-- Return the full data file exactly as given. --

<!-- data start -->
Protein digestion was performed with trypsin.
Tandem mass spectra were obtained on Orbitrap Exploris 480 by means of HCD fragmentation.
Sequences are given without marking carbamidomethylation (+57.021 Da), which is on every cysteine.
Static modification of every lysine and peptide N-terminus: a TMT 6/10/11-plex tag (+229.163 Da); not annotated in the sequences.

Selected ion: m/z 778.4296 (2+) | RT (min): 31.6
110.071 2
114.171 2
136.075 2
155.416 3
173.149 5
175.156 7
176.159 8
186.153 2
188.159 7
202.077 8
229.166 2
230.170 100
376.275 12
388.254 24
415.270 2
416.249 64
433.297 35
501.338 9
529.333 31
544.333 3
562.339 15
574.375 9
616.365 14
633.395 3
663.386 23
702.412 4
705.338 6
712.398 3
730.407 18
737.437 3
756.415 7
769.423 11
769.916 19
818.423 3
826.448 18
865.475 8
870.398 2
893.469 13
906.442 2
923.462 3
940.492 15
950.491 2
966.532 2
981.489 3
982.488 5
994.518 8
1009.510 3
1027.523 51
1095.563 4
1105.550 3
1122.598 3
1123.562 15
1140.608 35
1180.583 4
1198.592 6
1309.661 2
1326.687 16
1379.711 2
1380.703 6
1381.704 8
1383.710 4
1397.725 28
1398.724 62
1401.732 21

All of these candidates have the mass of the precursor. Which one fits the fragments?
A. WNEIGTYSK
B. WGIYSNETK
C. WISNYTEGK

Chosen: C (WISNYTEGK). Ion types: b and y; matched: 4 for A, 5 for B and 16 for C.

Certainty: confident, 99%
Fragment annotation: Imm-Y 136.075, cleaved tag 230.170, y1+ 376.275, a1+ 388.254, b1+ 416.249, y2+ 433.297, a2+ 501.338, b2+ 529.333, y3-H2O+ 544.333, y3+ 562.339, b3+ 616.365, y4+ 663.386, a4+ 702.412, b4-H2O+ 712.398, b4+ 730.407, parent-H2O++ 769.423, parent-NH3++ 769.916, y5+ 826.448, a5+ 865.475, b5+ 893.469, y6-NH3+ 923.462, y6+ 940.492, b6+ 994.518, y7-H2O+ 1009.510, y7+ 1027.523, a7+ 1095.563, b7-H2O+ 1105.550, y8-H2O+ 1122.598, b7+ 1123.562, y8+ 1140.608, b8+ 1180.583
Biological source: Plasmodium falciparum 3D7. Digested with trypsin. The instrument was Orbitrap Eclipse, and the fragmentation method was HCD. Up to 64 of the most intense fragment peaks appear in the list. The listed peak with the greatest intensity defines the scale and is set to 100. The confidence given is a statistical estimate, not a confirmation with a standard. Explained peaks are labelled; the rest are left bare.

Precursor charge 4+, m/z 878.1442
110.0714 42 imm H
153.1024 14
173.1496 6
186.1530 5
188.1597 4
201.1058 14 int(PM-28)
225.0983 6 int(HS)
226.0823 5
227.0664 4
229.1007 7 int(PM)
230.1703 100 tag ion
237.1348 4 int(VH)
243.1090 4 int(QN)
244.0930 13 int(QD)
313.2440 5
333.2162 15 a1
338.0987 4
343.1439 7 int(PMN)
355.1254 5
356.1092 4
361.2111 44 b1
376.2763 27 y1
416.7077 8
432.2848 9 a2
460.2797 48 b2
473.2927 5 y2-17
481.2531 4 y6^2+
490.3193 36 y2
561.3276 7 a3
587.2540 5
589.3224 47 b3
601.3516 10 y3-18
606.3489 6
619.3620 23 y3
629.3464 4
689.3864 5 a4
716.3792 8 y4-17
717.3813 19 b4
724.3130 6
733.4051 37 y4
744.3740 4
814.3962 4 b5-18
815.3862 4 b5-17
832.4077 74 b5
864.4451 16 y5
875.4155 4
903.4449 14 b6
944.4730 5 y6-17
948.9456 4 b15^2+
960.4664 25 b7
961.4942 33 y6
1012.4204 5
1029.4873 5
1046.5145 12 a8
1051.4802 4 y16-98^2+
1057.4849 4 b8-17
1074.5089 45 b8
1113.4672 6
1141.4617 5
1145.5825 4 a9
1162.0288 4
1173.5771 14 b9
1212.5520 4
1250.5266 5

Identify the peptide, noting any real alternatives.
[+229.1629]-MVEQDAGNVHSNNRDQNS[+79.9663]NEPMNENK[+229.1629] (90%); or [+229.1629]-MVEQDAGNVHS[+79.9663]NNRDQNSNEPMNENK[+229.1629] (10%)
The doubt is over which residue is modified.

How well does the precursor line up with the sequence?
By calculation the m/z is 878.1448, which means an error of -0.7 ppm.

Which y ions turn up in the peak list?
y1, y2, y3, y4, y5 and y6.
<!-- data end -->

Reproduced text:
Protein digestion was performed with trypsin.
Tandem mass spectra were obtained on Orbitrap Exploris 480 by means of HCD fragmentation.
Sequences are given without marking carbamidomethylation (+57.021 Da), which is on every cysteine.
Static modification of every lysine and peptide N-terminus: a TMT 6/10/11-plex tag (+229.163 Da); not annotated in the sequences.

Selected ion: m/z 778.4296 (2+) | RT (min): 31.6
110.071 2
114.171 2
136.075 2
155.416 3
173.149 5
175.156 7
176.159 8
186.153 2
188.159 7
202.077 8
229.166 2
230.170 100
376.275 12
388.254 24
415.270 2
416.249 64
433.297 35
501.338 9
529.333 31
544.333 3
562.339 15
574.375 9
616.365 14
633.395 3
663.386 23
702.412 4
705.338 6
712.398 3
730.407 18
737.437 3
756.415 7
769.423 11
769.916 19
818.423 3
826.448 18
865.475 8
870.398 2
893.469 13
906.442 2
923.462 3
940.492 15
950.491 2
966.532 2
981.489 3
982.488 5
994.518 8
1009.510 3
1027.523 51
1095.563 4
1105.550 3
1122.598 3
1123.562 15
1140.608 35
1180.583 4
1198.592 6
1309.661 2
1326.687 16
1379.711 2
1380.703 6
1381.704 8
1383.710 4
1397.725 28
1398.724 62
1401.732 21

All of these candidates have the mass of the precursor. Which one fits the fragments?
A. WNEIGTYSK
B. WGIYSNETK
C. WISNYTEGK

Chosen: C (WISNYTEGK). Ion types: b and y; matched: 4 for A, 5 for B and 16 for C.

Certainty: confident, 99%
Fragment annotation: Imm-Y 136.075, cleaved tag 230.170, y1+ 376.275, a1+ 388.254, b1+ 416.249, y2+ 433.297, a2+ 501.338, b2+ 529.333, y3-H2O+ 544.333, y3+ 562.339, b3+ 616.365, y4+ 663.386, a4+ 702.412, b4-H2O+ 712.398, b4+ 730.407, parent-H2O++ 769.423, parent-NH3++ 769.916, y5+ 826.448, a5+ 865.475, b5+ 893.469, y6-NH3+ 923.462, y6+ 940.492, b6+ 994.518, y7-H2O+ 1009.510, y7+ 1027.523, a7+ 1095.563, b7-H2O+ 1105.550, y8-H2O+ 1122.598, b7+ 1123.562, y8+ 1140.608, b8+ 1180.583
Biological source: Plasmodium falciparum 3D7. Digested with trypsin. The instrument was Orbitrap Eclipse, and the fragmentation method was HCD. Up to 64 of the most intense fragment peaks appear in the list. The listed peak with the greatest intensity defines the scale and is set to 100. The confidence given is a statistical estimate, not a confirmation with a standard. Explained peaks are labelled; the rest are left bare.

Precursor charge 4+, m/z 878.1442
110.0714 42 imm H
153.1024 14
173.1496 6
186.1530 5
188.1597 4
201.1058 14 int(PM-28)
225.0983 6 int(HS)
226.0823 5
227.0664 4
229.1007 7 int(PM)
230.1703 100 tag ion
237.1348 4 int(VH)
243.1090 4 int(QN)
244.0930 13 int(QD)
313.2440 5
333.2162 15 a1
338.0987 4
343.1439 7 int(PMN)
355.1254 5
356.1092 4
361.2111 44 b1
376.2763 27 y1
416.7077 8
432.2848 9 a2
460.2797 48 b2
473.2927 5 y2-17
481.2531 4 y6^2+
490.3193 36 y2
561.3276 7 a3
587.2540 5
589.3224 47 b3
601.3516 10 y3-18
606.3489 6
619.3620 23 y3
629.3464 4
689.3864 5 a4
716.3792 8 y4-17
717.3813 19 b4
724.3130 6
733.4051 37 y4
744.3740 4
814.3962 4 b5-18
815.3862 4 b5-17
832.4077 74 b5
864.4451 16 y5
875.4155 4
903.4449 14 b6
944.4730 5 y6-17
948.9456 4 b15^2+
960.4664 25 b7
961.4942 33 y6
1012.4204 5
1029.4873 5
1046.5145 12 a8
1051.4802 4 y16-98^2+
1057.4849 4 b8-17
1074.5089 45 b8
1113.4672 6
1141.4617 5
1145.5825 4 a9
1162.0288 4
1173.5771 14 b9
1212.5520 4
1250.5266 5

Identify the peptide, noting any real alternatives.
[+229.1629]-MVEQDAGNVHSNNRDQNS[+79.9663]NEPMNENK[+229.1629] (90%); or [+229.1629]-MVEQDAGNVHS[+79.9663]NNRDQNSNEPMNENK[+229.1629] (10%)
The doubt is over which residue is modified.

How well does the precursor line up with the sequence?
By calculation the m/z is 878.1448, which means an error of -0.7 ppm.

Which y ions turn up in the peak list?
y1, y2, y3, y4, y5 and y6.